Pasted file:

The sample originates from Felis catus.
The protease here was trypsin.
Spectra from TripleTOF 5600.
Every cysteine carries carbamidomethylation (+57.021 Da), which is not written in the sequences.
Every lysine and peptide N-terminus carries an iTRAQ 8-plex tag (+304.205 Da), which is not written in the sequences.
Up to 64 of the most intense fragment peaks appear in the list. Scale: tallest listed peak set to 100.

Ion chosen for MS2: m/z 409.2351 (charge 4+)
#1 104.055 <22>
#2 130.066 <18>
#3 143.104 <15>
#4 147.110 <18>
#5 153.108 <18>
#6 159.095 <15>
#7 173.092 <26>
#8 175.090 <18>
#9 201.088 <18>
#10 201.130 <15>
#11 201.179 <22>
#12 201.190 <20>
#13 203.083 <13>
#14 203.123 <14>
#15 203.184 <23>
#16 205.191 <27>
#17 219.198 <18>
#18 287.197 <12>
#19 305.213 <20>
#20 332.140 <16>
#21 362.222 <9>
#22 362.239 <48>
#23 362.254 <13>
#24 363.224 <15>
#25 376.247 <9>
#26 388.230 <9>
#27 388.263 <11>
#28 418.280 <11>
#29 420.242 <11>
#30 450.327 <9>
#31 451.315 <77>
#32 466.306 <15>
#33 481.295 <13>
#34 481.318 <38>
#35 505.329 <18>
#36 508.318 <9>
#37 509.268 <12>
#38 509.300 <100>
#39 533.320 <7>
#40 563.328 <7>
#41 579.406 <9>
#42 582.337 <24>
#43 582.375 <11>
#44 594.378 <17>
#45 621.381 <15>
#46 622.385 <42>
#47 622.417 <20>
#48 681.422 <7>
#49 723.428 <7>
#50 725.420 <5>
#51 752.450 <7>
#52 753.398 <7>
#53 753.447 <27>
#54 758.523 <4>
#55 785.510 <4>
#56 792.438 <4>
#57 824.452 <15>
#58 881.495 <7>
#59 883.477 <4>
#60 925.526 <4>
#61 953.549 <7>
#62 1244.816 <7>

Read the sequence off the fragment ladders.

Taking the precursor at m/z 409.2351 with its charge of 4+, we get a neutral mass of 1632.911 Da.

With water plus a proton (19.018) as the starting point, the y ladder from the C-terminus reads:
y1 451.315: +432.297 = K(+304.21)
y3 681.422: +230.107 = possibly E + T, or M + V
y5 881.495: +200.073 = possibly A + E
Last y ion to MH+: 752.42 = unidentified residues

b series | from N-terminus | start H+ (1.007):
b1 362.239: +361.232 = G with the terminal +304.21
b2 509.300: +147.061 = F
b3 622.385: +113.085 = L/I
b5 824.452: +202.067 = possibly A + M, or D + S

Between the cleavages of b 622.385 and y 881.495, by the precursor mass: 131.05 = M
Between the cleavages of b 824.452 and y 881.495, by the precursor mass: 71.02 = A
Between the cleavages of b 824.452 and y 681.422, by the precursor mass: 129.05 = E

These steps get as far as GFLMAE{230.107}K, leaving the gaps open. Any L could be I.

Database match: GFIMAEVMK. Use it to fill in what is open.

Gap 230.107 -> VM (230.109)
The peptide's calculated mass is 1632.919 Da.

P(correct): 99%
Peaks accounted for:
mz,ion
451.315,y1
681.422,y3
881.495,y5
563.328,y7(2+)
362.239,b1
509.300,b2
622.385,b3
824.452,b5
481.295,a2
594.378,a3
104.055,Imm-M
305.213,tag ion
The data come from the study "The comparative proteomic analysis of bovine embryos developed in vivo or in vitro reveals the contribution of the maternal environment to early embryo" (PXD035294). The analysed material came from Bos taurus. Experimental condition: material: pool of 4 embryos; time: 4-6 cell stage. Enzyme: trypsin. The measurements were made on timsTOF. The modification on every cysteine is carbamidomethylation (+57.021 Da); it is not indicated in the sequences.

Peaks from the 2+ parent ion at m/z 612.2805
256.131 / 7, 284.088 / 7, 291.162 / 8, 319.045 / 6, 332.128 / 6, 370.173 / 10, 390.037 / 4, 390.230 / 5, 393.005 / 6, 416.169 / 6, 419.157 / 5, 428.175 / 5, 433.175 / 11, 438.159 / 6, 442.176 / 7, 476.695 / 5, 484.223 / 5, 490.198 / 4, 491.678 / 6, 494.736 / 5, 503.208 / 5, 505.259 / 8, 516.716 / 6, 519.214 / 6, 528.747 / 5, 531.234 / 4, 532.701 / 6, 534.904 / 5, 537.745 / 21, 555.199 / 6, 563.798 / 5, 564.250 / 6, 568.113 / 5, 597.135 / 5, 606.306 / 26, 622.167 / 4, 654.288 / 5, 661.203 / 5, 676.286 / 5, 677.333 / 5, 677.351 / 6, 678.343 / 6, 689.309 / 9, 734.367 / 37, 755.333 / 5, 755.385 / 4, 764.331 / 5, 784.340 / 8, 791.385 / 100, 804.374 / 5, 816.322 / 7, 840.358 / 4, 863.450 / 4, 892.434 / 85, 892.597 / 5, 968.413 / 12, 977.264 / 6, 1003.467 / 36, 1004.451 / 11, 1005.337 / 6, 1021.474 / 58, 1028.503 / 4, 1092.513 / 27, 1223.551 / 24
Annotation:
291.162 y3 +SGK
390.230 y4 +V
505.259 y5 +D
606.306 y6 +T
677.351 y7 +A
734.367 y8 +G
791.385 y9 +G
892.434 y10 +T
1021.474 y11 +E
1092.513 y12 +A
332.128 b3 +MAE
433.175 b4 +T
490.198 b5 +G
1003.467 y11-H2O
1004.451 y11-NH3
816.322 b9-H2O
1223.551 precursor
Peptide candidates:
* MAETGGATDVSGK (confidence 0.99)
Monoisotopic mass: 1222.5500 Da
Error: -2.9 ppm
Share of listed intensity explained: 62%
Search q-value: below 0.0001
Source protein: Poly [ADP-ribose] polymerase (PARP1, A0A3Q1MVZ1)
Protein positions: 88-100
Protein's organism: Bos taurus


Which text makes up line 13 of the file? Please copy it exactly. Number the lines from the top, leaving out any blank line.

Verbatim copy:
#6 159.095 <15>